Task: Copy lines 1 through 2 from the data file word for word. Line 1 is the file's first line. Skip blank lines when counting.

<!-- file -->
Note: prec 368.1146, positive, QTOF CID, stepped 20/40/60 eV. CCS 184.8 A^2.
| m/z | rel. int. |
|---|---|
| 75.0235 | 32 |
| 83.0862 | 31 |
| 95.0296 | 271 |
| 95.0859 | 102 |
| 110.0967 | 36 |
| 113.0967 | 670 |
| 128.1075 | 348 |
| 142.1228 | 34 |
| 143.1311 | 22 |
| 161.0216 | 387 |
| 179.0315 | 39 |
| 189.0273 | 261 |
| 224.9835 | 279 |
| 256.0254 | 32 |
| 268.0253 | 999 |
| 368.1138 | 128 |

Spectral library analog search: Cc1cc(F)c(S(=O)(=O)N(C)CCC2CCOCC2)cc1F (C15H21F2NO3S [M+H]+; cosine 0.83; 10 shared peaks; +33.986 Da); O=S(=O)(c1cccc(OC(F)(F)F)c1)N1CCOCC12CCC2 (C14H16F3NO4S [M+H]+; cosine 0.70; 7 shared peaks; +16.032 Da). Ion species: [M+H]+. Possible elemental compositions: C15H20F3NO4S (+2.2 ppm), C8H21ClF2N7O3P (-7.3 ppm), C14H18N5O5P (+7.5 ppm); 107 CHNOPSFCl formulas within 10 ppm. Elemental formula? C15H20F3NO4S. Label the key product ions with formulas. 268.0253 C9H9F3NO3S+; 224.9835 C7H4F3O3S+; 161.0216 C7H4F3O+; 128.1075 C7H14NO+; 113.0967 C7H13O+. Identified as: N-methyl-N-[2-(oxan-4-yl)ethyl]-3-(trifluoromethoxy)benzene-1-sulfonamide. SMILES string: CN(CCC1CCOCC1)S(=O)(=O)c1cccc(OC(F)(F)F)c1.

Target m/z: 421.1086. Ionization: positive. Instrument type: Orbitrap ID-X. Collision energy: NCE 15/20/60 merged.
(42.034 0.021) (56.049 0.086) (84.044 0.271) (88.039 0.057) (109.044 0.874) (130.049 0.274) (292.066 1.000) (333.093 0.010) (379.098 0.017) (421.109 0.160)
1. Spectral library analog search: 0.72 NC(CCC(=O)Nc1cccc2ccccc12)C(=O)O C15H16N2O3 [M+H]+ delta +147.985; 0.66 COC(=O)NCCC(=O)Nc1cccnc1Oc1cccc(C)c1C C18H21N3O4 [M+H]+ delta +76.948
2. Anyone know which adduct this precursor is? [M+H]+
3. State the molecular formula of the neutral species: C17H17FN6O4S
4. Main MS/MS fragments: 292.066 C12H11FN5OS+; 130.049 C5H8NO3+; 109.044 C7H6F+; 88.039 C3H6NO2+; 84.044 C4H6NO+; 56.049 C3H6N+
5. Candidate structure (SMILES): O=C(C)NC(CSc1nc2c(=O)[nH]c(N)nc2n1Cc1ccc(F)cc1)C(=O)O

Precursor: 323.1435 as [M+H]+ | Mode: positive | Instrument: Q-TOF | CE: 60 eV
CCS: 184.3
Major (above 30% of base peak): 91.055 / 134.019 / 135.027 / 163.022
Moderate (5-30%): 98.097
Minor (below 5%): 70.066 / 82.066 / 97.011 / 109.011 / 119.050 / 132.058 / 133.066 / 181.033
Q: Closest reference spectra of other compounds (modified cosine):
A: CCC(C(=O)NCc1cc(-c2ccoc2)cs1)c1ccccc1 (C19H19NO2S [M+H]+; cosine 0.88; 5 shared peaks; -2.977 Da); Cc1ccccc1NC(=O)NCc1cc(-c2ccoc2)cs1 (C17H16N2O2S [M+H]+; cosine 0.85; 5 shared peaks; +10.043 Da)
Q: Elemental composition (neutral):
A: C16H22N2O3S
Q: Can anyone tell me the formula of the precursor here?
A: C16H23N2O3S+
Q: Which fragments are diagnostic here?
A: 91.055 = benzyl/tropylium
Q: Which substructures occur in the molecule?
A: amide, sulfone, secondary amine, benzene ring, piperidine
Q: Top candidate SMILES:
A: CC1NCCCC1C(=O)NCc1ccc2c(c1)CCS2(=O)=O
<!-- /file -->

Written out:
Note: prec 368.1146, positive, QTOF CID, stepped 20/40/60 eV. CCS 184.8 A^2.
| m/z | rel. int. |